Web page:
Skylar and his partner, Jennifer Berit Listug have co-authored the book, Order of the Sacred Earth: An Intergenerational Vision of Love and Action. In it, they explore common values and practices for creating diverse postmodern community networks of change-makers dedicated to that which is most sacred: Earth. Skylar and Jen have also published numerous articles on topics related to human evolution and spirituality in Watkins Mind Body Spirit Magazine, Spiritseeker Magazine, Evolving Magazine, Progressive Christianity, and many others. Recently, Skylar was featured on podcasts such as New Dimensions Cafe, Conscious Talk Radio, Inside Personal Growth, Monique Chapman, Wikipolitiki, and many others. Skylar and his co-author Jennifer have started their own podcast called Our Sacred Earth.
You can find more information about all of Skylar's work on his website. In addition to having a family of his own, Skylar’s work adds to his ability to be a fantastic SSP leader. Everything that he does outside of SSP enriches his role and ability to provide incredible experiences for youth. We are so grateful to him for his dedication to the youth he has mentored at SSP over the years.
Each monthly daylong in a Stepping Stones group has a different focus within the arc of the Coming-of-Age program and curriculum. In our monthly blog posts, we describe the importance of each of these aspects of the program and how the Stepping Stones group meets the need. Sometimes you’ll find personal reflections from the Stepping Stones community or tales from an exciting adventure a group embarked on. Read on!
When I was a kid, my family lived up in the hills of near a major metropolitan city. Both of my parents worked, so my brothers and I were often home alone after school. After the bus dropped us off, we’d grab a snack, a few friends, and head straight for “the Gully”. The Gully was a big sunken area full of trees, critters, and all kinds of other wonders. We would turn over rocks to find salamanders and pill bugs, try to catch lizards, and make forts from downed branches and leaves. This kind of time outside, even in a city, was the birth of my connection to nature.
The world is a very different place for youth today. It’s not news to anyone that kids are spending less time outdoors and more time on their devices. Let’s face it, everyone is. According to the non-profit group Common Sense Media, teens are spending more than one-third of their days on screens, almost nine hours on average. For those between the ages of 8 and 12, the average is around six hours per day. Add to that a busier schedule than ever for teens - with school work and a plethora of enrichment activities vying for their time. Where is the bulk of this time spent? Inside. The time to be in nature is limited by busy schedules and the allure and ease of technology.
Voices from the Village: An Intergenerational Panel on Adolescent Development, September 26th 2018, 6:30-8:30pm @ Marin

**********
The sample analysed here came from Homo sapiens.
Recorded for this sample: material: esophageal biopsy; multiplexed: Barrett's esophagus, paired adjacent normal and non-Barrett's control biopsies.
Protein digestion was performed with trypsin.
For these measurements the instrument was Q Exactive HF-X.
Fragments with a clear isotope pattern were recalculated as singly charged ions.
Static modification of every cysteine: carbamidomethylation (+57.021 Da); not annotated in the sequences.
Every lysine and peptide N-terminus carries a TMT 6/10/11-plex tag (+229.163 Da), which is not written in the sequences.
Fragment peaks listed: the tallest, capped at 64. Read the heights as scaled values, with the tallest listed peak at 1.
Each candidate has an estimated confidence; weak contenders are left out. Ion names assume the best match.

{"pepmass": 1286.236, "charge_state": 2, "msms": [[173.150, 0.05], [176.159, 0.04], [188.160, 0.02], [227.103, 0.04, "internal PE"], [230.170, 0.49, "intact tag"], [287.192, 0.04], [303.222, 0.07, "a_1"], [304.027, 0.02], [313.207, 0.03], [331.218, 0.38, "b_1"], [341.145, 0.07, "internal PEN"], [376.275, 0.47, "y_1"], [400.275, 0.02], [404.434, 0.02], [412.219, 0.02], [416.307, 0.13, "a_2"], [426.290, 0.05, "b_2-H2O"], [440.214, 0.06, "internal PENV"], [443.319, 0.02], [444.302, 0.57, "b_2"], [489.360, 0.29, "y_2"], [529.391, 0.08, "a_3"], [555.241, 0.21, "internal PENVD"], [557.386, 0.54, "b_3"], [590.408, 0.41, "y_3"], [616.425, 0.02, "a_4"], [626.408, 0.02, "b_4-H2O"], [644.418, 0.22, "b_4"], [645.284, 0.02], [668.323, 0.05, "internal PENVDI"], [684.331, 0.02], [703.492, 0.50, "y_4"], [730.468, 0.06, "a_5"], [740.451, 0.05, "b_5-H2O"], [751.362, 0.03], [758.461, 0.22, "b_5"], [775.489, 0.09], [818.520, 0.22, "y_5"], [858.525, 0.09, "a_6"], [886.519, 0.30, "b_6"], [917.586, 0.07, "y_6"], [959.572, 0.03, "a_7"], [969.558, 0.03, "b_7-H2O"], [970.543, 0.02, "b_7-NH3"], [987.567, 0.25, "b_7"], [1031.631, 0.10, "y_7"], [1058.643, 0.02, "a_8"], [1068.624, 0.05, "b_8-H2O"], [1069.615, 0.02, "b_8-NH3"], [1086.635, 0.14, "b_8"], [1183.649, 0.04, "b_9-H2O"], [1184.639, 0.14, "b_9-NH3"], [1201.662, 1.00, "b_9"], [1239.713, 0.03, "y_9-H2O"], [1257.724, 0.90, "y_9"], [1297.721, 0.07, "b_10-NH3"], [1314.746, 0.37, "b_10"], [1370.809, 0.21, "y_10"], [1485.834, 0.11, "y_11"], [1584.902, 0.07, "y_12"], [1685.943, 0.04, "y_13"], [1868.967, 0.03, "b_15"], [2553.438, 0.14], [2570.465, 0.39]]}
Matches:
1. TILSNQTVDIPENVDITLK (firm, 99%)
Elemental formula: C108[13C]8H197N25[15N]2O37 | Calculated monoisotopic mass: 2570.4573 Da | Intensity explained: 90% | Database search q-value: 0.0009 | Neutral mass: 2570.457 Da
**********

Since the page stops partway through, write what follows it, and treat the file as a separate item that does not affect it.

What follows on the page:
"Our job as women in this world is to help lift each other up. Nothing, nothing, should ever get in the way of that. My job is to help lift you up, so you can do the same for other women in your life. You're going to be an amazing mother." - Danielle
It has only been a few months since Danielle Gladd passed into the spirit realms in April, but I've, we've, been missing her for a long time already. She certainly earned the term "battle" in her wrestle with cancer, outliving professional opinion, and being simply unwilling to let her illness dim her light. This month we celebrate her birthday, July 27th.
I met Danielle on her first day on the job as Executive Director at Stepping Stones. I was hosting a large Speaker Series event and was invited for dinner beforehand with the Board of Directors to meet her. There, across half eaten pizzas and beer, we shook hands. That was probably the only time we shook hands; we were both huggers.
Stepping Stones Girls Group, also known as the Red Tent Moon Goddesses, spent their daylong building tiny homes for homeless folks.
Every season, each Stepping Stones group has a daylong adventure. This girls group decided to spend theirs giving back to their community at NIMBY, a DIY studio space in Oakland. The girls joined Oakland based artist Greg Kloehn at NIMBY to build mini homes for the homeless. "There are no mistakes" was the day's mantra, as the girls and their leaders drilled, sawed, cut, swept, floored, fitted, cleaned and painted. By the end of the day, two homes were nearly completed with another in the beginning stages!
Stepping Stones Project is currently seeking new members to join our Board of Directors.
If you are interested, please email email@example.com. We will have a Board member contact you to provide more information about attending a meeting.
Please enjoy our detailed recap of our awesome recent camping trip!
"We assigned car and tent groups so as to disrupt the boys’ ability to form cliques. We intended it to be an interruption of their stories about who they do and don’t get along with. On our way to the site we received a phone call from park headquarters telling us the road to our campsite was closed! Upon arrival to the parking lot, we could sense that the group had the energy and enthusiasm to take on the challenge of carrying the essential gear along the 2.3 mile trail..."